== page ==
Counting Heads around the World: The Genealogy of International Census Databases
Mattison, David, Searcher
Part II, Canada
It may surprise many Americans to learn that Canada is home to both the oldest European archeological remains in the New World and the oldest continuously inhabited European settlement. Unearthed in the 1960s, the Viking camp at L'Anse aux Meadows (Meadow Cove), Epaves Bay, Newfoundland, dates back to the 11th century AD and confirmed the existence of Vinland in the Norse sagas. Following upon the heels of Italian-born English maritimer John Cabot, who reconnected Europe to Newfoundland in 1497, the French explorer Jacques Cartier and the first representative of French government in Canada, Jean Francois de la Roque, Sieur de Roberval, undertook the first colony in 1541; it ended in failure in 1543. This was nearly 50 years before Sir Walter Raleigh's own disaster at Roanoke, Virginia.
In 1608, under Samuel de Champlain, the French were finally successful in establishing a permanent foothold where Quebec City is today, making it the oldest continuously inhabited European settlement in North America. This was a year after Jamestown, Virginia, was founded (it failed in 1624), and 2 years before another English colony in Newfoundland (it too collapsed). The colony of New France, as Quebec was originally known, produced the first Canadian population count of European settlers in 1666. Many English colonies and settlements also enumerated their own populations prior to the first U.S. national census in 1790. Ironically, the British, in burning the White House in 1814, were responsible for the destruction of parts of the 1790 census. As there has been population movement between Canada and the U.S. from the 1600s right up to today, genealogists find Canadian sources vital in their quest for family roots. Similarly, official Canadian statistics provide an alternate view of important social, politi cal, and economic issues affecting both nations.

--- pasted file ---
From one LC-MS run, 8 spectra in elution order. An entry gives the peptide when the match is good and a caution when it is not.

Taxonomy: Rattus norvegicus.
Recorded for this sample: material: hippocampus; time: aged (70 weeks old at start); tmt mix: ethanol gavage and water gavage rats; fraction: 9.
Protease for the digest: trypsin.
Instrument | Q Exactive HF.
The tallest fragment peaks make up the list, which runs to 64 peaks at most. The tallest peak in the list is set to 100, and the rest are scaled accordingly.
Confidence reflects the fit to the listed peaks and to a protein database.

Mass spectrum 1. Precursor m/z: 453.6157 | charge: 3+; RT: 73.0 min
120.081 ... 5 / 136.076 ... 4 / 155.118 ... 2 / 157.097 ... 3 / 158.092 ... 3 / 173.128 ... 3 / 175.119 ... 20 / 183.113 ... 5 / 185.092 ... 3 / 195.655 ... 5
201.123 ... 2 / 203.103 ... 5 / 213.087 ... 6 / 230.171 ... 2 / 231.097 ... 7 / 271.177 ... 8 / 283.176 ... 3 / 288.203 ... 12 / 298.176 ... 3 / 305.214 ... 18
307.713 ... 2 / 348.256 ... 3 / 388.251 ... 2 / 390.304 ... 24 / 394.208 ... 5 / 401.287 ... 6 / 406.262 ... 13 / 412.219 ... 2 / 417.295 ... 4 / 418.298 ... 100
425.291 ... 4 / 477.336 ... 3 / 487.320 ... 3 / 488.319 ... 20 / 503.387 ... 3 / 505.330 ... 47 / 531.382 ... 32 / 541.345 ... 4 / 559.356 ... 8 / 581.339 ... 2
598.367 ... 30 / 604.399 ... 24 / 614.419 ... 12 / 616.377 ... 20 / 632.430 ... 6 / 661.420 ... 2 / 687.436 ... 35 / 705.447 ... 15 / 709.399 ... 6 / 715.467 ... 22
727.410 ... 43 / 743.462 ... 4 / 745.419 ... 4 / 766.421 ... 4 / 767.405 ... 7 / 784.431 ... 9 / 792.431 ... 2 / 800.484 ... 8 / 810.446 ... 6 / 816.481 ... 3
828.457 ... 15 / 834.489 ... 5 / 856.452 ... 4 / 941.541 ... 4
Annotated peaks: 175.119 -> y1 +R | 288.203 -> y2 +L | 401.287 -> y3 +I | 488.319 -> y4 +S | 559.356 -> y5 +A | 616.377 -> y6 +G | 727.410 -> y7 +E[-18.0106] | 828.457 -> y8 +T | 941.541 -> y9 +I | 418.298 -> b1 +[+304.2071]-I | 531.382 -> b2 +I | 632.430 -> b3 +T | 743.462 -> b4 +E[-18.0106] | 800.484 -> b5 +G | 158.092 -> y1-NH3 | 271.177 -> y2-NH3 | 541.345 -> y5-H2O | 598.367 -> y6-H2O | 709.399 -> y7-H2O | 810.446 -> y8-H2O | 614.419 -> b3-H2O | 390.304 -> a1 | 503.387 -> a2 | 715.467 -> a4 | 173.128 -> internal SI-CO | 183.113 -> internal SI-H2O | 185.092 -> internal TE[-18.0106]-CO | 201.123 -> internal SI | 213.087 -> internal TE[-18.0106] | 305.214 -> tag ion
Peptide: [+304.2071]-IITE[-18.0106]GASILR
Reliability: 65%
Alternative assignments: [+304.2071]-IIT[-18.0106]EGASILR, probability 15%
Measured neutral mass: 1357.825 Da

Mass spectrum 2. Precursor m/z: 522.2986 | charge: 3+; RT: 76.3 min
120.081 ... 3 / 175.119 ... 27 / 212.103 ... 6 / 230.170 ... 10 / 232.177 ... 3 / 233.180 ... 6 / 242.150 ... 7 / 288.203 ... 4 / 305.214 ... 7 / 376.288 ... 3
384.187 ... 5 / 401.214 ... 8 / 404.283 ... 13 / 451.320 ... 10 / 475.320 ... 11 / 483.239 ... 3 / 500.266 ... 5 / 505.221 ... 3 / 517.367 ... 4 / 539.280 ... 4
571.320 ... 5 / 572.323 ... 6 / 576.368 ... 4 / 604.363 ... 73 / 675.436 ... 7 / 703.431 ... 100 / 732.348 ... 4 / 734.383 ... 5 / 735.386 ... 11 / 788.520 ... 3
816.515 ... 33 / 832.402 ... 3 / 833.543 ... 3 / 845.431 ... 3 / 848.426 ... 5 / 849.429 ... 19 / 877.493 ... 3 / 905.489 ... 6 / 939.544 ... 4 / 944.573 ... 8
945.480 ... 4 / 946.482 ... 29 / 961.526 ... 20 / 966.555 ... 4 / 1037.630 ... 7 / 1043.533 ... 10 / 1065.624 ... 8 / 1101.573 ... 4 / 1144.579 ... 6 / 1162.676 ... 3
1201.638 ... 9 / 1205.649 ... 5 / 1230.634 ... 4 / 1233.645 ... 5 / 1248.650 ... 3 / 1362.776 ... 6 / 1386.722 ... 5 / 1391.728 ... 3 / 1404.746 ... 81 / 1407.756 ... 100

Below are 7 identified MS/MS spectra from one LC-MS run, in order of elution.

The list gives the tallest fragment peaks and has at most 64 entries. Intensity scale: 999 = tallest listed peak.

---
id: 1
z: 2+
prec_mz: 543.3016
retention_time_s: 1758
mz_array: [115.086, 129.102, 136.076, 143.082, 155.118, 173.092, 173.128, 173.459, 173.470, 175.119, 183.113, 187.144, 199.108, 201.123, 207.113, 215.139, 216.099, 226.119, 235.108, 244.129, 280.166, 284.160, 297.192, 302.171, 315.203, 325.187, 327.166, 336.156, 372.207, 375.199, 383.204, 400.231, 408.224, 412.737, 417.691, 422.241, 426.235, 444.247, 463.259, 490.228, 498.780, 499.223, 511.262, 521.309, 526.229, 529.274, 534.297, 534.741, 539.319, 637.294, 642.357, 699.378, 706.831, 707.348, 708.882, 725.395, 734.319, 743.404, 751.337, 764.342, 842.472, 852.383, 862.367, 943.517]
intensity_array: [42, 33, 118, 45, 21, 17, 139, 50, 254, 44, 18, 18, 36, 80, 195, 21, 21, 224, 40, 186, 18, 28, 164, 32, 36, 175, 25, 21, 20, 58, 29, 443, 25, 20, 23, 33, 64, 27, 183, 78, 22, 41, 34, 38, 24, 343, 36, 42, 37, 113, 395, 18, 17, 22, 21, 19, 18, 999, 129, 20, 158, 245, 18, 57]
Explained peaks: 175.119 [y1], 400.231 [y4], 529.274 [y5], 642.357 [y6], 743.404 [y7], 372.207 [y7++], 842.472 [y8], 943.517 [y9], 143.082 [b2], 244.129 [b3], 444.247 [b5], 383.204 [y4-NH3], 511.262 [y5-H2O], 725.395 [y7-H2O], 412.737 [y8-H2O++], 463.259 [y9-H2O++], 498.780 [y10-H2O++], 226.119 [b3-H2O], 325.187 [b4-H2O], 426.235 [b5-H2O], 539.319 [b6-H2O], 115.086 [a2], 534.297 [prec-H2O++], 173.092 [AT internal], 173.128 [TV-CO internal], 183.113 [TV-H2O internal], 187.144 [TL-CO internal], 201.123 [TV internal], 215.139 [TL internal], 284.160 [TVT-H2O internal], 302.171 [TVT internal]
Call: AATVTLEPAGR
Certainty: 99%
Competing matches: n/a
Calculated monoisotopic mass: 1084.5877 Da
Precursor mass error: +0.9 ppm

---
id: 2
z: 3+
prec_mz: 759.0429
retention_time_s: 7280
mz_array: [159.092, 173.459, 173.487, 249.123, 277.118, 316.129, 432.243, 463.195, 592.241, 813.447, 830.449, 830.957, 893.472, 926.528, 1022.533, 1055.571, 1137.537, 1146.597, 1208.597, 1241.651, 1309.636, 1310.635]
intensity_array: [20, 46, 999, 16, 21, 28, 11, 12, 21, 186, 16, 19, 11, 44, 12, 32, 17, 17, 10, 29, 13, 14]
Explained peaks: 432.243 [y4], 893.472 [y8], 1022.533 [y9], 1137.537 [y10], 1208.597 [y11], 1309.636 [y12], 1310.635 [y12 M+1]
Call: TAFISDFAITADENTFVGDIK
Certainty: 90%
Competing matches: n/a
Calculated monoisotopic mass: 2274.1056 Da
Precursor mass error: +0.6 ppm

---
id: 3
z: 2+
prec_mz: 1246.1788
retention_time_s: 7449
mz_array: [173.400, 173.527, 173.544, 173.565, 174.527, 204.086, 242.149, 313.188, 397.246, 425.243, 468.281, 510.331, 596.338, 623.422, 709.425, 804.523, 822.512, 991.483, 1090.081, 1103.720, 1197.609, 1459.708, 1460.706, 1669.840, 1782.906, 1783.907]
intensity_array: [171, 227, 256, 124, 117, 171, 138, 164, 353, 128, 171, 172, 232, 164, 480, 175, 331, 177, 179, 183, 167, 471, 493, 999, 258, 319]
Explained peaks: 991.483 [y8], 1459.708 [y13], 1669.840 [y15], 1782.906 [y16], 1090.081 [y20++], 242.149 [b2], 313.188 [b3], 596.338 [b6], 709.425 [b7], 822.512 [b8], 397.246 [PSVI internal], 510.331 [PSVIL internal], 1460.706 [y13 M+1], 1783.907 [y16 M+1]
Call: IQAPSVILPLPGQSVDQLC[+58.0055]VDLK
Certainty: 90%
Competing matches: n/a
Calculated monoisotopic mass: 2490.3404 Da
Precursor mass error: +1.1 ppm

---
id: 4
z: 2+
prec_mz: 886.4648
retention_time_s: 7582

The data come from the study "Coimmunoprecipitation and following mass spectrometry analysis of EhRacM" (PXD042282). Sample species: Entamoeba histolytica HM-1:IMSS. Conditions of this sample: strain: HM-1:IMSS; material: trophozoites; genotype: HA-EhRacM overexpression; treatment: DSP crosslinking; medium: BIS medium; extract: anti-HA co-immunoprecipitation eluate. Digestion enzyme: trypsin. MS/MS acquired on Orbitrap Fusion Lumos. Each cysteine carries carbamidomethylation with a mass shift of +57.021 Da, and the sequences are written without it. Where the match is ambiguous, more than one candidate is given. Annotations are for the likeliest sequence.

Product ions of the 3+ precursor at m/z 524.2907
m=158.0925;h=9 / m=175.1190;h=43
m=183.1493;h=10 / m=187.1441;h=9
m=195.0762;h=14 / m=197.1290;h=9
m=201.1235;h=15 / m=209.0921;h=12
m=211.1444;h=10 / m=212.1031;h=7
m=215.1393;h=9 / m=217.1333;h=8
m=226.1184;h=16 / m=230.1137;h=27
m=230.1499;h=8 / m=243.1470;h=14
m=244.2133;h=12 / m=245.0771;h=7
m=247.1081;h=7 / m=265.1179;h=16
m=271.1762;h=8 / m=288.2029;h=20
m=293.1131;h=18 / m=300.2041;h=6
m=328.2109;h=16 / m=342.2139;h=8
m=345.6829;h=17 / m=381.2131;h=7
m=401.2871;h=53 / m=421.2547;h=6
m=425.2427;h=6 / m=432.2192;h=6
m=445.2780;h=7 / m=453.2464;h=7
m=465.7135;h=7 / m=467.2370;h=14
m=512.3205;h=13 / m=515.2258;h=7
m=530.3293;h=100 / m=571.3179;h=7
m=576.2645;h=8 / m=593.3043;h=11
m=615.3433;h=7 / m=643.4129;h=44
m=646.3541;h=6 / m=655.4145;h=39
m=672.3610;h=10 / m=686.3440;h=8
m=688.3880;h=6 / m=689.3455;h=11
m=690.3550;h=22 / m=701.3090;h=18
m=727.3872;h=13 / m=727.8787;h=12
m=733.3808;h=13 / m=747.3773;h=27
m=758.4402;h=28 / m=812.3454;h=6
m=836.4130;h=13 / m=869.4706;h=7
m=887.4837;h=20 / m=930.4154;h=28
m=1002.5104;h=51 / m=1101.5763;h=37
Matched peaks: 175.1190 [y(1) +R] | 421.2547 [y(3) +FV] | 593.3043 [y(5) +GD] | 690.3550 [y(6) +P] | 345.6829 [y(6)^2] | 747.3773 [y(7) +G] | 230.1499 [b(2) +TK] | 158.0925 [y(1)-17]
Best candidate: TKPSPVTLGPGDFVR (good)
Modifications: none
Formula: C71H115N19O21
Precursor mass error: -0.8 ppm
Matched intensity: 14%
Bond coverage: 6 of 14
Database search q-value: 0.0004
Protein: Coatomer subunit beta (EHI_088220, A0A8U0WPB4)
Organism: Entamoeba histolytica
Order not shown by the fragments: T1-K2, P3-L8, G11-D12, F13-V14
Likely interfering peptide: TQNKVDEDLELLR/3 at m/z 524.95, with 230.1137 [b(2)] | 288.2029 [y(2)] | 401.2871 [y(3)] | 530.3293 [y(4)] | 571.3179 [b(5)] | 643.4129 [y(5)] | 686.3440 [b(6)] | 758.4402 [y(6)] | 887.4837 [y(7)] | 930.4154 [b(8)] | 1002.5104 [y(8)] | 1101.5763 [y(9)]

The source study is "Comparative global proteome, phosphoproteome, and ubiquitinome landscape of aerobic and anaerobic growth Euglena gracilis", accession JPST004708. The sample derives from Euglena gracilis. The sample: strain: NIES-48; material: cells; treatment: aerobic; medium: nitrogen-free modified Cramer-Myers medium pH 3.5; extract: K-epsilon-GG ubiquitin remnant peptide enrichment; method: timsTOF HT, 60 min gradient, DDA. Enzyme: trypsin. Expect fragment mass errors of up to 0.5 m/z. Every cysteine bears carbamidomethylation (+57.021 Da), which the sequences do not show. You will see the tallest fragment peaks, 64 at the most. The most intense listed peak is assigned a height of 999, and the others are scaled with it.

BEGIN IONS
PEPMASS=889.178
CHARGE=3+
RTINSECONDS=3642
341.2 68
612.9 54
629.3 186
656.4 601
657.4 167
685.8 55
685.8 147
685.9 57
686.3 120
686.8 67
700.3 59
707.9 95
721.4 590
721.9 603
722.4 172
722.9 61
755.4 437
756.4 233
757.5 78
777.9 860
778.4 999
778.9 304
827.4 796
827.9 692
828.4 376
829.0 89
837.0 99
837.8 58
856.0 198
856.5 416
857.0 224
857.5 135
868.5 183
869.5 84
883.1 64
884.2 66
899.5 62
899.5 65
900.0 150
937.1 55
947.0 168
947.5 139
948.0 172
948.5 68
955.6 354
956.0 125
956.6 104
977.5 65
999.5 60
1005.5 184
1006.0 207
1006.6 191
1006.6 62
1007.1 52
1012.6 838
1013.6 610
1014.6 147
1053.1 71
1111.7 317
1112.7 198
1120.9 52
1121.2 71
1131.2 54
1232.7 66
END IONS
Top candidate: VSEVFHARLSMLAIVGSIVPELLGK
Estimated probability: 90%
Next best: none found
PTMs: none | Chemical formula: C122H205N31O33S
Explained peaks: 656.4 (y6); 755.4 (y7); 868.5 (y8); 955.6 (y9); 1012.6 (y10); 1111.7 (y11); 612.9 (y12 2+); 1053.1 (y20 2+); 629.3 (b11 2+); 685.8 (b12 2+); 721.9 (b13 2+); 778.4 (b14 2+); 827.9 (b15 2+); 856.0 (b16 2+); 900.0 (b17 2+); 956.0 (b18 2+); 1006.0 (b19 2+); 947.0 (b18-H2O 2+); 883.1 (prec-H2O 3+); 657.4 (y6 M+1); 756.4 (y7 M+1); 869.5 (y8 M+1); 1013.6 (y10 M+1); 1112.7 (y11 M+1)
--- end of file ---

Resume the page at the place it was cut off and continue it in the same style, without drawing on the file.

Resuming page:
General Guides to the Census and Population Statistics
Many Web sites provide guides to genealogical and demographic resources that include Canadian content, several of which originate outside Canada. Cyndi's List of Genealogy Sites on the Internet [http://www.cyndislist.com], described in part 1 of my article in the June 2002 issue of Searcher, is considered the most comprehensive source assembled by one individual and not owned by a company. One of the oldest Internet genealogical directories is Stephen A. Wood's Genealogy Home Page [http://www.genhomepage.com/]. Wood also developed and maintains GenealogyPortal.com [http://www.genealogyportal.com/] with Matthew Helm. This site has search engines for various categories of genealogical records, including the census.
Of the few national genealogical Web site guides created by Canadians in Canada, among the best and most current is Jessica Veinot's Canadian Genealogy and History [http://www.islandnet.com/~jveinot/cghl/cghl.html]. There are two main sections for researchers to navigate: The top half of the start page covers national and provincial/territorial resources, while the bottom half has broad topic categories, including popular types of research sources, such as census schedules and cemeteries. The Searchable category offers convenient access to online databases of various kinds, including the census, that, as a minimum, contain a person's name and some additional piece of personal information such as an address, date of birth, marriage, or death. Mirroring the site's overall structure, this page is organized geographically and then by category. All of the census databases in the Searchable list are described in my article. The Census page contains links to the same searchable databases along with transcription pro jects and other sources describing census data. Some of the searchable census databases on this page do not appear on the Searchable page. Veinot's site also includes a search engine and a new listings page for items added within the past 14 days.
Bob's Your Uncle, eh! …